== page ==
First you get the bitcoin, then you get the power outages?


First you get the bitcoin, then you get the power outages?

A worker walks along a row of computer rigs that run around the clock ‘mining’ bitcoin inside the Genesis Mining cryptocurrency mine in Keflavik Iceland

A worker walks along a row of computer rigs that run around the clock ‘mining’ bitcoin inside the Genesis Mining cryptocurrency mine in Keflavik Iceland

Nearly all of Iceland's energy comes from renewable sources and a number of large virtual currency companies have started establishing bases for the energy-sapping task of mining cryptocurrencies.

That's according to Johann Snorri Sigurbergsson, a spokesperson for Icelandic power firm HS Orka.

According to The Associated Press, McCarthy is considering the possible taxation of bitcoin mining firms such as the one in Keflavík. According to Iceland's National Energy Authority, the household energy utilization of Iceland is 340,000, which is not as much as the mining energy utilization.

Bitcoin mining thrives in Iceland, where energy is cheap, and internet connections use super fast fiber-optic networks. As a result, transaction involves an huge number of mathematical calculations, which in turn occupies vast computer server capacity - which requires a lot of electricity.

Bitcoin mining hardware requires a large amount of energy to perform the calculations to find "hashes", which then gives the miner a Bitcoin reward.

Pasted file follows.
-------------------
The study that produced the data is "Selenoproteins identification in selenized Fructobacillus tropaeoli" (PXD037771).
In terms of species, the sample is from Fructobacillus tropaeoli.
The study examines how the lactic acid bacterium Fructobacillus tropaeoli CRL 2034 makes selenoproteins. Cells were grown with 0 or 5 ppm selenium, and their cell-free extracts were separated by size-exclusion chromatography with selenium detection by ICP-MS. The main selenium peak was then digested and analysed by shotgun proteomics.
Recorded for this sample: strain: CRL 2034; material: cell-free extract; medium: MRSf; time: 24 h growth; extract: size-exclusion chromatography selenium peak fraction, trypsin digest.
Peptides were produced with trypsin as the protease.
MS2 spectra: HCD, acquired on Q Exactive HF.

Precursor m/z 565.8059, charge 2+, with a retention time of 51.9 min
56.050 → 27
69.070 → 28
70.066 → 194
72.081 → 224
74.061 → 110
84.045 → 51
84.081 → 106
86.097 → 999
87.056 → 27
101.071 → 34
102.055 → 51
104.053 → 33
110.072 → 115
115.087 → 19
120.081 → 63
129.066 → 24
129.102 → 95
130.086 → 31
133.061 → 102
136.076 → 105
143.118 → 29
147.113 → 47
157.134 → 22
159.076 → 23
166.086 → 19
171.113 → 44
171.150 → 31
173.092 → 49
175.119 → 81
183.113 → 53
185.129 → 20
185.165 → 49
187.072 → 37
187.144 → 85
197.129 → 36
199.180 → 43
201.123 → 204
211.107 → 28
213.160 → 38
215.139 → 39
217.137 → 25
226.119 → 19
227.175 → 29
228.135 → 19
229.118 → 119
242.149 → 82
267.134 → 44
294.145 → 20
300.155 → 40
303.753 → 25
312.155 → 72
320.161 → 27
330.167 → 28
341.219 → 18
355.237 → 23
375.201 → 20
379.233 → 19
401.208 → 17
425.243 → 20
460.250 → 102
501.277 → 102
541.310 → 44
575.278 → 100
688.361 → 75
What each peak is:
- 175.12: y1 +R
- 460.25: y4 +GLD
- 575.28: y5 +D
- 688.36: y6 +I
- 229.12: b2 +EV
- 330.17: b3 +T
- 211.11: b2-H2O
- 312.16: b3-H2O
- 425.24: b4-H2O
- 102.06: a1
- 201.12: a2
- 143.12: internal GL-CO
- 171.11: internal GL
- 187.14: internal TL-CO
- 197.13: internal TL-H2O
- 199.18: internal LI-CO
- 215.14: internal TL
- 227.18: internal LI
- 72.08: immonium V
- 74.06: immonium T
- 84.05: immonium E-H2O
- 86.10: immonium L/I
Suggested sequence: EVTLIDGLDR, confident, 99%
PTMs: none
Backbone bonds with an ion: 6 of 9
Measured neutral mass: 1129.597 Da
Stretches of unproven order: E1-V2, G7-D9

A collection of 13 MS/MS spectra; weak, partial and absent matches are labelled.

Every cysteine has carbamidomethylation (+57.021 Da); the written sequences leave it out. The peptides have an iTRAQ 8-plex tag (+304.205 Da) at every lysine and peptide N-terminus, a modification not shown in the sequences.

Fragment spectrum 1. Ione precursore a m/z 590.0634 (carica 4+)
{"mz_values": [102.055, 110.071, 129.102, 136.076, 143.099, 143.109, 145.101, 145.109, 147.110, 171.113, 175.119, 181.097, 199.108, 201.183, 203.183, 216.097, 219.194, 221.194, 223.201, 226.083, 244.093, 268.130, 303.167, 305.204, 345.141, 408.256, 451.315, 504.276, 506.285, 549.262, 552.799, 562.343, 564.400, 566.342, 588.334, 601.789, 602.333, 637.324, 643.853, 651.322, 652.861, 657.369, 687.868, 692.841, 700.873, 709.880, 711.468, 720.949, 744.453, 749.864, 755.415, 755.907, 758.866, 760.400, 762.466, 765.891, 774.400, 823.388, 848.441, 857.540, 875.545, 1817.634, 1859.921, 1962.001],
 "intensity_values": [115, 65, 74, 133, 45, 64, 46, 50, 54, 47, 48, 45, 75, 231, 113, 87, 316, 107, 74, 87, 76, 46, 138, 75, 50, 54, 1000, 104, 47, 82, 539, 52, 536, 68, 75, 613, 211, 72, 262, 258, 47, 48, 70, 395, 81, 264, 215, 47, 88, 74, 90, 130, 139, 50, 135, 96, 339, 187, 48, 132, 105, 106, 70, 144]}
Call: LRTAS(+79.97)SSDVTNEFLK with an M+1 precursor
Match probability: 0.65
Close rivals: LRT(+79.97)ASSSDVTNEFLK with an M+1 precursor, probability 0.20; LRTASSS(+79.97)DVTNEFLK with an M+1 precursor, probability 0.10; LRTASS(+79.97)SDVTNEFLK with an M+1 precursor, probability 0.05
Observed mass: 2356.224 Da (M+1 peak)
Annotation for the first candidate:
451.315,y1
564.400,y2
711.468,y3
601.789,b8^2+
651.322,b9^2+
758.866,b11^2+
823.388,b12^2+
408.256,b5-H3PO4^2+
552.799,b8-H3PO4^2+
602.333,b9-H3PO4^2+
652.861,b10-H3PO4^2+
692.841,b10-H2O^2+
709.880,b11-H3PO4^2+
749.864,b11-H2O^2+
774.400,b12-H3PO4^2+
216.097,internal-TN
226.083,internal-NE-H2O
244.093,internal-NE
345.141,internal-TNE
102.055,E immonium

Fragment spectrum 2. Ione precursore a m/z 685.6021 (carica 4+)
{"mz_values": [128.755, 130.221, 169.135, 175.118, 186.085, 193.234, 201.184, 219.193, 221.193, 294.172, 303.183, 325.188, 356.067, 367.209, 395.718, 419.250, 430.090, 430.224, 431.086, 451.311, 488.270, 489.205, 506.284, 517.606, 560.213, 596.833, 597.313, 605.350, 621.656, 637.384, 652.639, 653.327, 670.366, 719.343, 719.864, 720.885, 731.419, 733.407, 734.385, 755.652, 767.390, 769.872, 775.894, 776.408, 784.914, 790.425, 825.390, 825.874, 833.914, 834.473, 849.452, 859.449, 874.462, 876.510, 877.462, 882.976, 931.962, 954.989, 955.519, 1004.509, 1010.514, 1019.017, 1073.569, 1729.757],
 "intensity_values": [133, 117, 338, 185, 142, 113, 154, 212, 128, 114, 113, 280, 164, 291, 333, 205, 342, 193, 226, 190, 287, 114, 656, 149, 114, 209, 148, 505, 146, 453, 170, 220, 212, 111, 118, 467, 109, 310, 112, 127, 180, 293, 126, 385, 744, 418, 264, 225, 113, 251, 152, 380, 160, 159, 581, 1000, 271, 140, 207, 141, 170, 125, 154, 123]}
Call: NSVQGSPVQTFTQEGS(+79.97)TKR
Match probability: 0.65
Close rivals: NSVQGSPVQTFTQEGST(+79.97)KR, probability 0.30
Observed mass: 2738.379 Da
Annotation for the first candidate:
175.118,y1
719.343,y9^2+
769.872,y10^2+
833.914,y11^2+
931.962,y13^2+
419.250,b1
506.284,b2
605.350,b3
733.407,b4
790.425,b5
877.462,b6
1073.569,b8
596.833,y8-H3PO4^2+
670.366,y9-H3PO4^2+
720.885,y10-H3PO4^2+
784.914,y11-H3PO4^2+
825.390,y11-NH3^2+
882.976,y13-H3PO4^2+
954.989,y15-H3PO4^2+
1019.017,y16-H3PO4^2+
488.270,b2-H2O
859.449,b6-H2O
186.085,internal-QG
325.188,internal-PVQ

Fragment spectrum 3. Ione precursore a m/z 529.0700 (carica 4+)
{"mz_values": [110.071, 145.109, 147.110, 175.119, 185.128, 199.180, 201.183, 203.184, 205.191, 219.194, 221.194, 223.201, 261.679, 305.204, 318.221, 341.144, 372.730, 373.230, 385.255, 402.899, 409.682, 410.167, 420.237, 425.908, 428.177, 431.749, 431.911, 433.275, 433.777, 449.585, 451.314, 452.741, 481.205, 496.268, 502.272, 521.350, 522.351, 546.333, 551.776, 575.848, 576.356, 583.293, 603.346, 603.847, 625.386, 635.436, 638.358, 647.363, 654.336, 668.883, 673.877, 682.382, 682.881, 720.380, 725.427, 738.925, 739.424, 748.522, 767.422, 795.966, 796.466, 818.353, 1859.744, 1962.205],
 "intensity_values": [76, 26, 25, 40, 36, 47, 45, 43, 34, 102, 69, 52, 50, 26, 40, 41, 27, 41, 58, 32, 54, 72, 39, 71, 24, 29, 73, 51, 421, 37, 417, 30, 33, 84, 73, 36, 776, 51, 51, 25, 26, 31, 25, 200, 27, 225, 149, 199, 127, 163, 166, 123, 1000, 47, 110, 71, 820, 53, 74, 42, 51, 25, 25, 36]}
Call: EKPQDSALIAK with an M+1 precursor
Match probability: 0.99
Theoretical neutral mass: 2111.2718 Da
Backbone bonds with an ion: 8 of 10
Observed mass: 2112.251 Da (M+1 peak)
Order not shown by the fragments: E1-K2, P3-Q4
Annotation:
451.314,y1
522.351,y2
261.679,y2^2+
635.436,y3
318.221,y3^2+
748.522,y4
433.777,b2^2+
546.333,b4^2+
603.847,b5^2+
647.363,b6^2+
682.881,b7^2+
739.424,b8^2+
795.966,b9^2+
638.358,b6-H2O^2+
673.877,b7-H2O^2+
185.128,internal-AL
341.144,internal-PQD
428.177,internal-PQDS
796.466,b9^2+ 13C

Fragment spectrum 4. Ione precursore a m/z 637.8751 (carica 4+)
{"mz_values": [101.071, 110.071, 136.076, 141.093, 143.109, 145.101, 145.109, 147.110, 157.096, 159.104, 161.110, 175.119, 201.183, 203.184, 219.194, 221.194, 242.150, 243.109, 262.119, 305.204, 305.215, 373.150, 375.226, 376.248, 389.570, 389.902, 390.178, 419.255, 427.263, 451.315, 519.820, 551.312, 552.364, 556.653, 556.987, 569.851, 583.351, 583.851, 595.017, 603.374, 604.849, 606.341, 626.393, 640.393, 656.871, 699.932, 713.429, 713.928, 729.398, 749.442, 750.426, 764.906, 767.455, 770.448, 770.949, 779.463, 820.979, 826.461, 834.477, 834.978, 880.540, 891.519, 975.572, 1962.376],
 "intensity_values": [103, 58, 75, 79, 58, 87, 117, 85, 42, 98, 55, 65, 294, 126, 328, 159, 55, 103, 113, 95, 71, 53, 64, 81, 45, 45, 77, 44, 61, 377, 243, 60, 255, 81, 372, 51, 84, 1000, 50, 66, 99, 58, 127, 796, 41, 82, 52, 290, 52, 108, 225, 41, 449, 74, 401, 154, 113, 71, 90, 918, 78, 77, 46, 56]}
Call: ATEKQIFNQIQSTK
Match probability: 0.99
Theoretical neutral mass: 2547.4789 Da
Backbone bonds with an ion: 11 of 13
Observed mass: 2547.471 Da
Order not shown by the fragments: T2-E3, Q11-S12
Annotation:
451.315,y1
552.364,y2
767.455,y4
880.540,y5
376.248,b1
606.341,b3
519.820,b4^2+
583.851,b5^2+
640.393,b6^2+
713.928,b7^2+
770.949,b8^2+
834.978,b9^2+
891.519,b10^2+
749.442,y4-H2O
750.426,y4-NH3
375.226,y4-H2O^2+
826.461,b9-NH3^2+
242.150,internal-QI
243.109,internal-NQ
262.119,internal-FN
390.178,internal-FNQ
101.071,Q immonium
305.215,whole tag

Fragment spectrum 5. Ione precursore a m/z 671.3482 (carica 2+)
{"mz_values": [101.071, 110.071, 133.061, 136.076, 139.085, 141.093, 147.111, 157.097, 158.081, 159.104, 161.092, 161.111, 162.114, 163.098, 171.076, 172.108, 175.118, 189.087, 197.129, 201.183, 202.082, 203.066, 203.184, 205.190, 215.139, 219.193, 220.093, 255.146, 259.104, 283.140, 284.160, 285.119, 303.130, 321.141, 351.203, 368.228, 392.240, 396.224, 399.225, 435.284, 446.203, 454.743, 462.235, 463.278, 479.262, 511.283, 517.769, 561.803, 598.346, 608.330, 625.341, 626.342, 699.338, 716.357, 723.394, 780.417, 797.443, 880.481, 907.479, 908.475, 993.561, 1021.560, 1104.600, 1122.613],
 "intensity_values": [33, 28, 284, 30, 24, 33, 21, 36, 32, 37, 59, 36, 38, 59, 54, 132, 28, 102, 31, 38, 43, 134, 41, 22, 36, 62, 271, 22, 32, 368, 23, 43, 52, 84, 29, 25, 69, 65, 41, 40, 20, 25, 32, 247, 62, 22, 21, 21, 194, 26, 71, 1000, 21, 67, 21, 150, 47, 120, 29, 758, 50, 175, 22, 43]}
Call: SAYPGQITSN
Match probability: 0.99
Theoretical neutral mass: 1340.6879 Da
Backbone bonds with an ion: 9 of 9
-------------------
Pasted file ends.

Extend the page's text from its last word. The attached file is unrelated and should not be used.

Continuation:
"I don't see it stopping quite yet", added Mr Sigurbergsson, referring to data centre projects.

He estimated that the county's homes, in contrast, use around 700 gigawatt hours every year. He claims that he is getting many calls from investors wanting to build centers in Iceland.

But many other analysts say the real figure is likely smaller, and several experts recently told The Washington Post that bitcoin - now the world's biggest cryptocurrency - used no more than 0.14 percent of the world's generated electricity, as of last December. A lot of them are waiting for an opportunity to place their centres there though it is impossible to satisfy all their requests.

The rapid growth has prompted Iceland's Pirate Party lawmaker Smari McCarthy to suggest taxing bitcoin and cryptocurrency mining operations in the country if only to add to the coffers of the island nation. If Iceland approved all of the proposed Bitcoin mining projects, there simply wouldn't be enough electricity to supply them all. "The economics of bitcoin mining mean that most miners need access to reliable and very cheap power on the order of 2 or 3 cents per kilowatt hour.

The value-to-Iceland/value-generated ratio is virtually zero".